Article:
Argonne National Laboratory 418
Argonne National Laboratory outside Chicago is the first science and engineering research national laboratory in the United States, receiving this designation on July 1, 1946. It is the largest national laboratory by size and scope in the Midwest. A multipurpose laboratory led since 2009 by director Eric Isaacs, Argonne maintains a broad portfolio in basic science research, energy storage and renewable energy, environmental sustainability, and national security. It is managed for the United States Department of Energy by UChicago Argonne, LLC, which is composed of the University of Chicago and Jacobs Engineering Group Inc. Argonne is a part of the expanding Illinois Technology and Research Corridor.
The laboratory is located on 1,700 acres (6.9 km2) in DuPage County, 25 miles (40 km) southwest of Chicago, Illinois, on Interstate 55, completely encircled by Waterfall Glen Forest Preserve. When it was first established it was known as the University of Chicago's Metallurgical Laboratory (Met Lab), and it was previously located within Red Gate Woods. Early in its history, the laboratory was part of the Manhattan Project, which built the first atomic bomb.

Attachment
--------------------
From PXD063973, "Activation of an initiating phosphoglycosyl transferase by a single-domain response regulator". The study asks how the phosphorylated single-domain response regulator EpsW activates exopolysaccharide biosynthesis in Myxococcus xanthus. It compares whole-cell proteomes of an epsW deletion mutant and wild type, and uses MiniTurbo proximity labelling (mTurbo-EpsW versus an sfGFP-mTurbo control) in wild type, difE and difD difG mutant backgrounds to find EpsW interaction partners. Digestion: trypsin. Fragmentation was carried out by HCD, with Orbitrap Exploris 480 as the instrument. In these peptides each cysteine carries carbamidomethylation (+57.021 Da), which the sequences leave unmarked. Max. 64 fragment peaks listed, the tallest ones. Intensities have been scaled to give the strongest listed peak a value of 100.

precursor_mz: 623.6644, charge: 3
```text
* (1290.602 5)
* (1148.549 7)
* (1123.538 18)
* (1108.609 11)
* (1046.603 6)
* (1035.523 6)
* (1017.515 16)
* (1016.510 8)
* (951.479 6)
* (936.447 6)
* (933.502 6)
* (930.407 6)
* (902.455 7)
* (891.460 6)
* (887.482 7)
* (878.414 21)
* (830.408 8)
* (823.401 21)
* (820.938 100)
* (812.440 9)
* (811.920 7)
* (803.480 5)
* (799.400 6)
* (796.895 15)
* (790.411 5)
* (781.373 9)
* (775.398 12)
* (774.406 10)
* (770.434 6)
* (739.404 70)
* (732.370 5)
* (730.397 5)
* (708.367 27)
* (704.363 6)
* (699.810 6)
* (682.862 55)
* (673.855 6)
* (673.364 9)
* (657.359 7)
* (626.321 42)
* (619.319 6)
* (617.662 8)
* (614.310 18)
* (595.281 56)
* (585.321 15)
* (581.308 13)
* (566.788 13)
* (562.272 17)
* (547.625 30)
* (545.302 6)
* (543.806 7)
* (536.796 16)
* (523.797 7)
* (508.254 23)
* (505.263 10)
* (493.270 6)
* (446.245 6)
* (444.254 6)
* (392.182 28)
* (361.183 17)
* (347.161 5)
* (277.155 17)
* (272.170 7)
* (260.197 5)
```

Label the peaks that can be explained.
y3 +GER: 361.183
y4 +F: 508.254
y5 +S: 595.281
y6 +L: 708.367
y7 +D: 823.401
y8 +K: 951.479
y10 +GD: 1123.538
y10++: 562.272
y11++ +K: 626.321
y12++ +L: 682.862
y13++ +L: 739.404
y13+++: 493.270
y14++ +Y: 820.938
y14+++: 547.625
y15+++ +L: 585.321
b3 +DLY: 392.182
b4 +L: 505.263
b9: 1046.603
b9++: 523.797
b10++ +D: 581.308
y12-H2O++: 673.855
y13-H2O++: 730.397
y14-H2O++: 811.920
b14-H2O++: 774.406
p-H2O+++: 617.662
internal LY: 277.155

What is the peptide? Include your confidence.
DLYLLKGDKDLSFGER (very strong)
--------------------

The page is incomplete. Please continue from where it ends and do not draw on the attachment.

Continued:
Argonne National Laboratory had a smaller facility called Argonne National Laboratory-West (or simply Argonne-West) in Idaho next to the Idaho National Engineering and Environmental Laboratory. In 2005, the two Idaho-based laboratories merged to become the Idaho National Laboratory.
Picture taken my Michael Kappel at the Energy Showcase at Argonne National Laboratory
View the High Resolution photo on the my Photography Website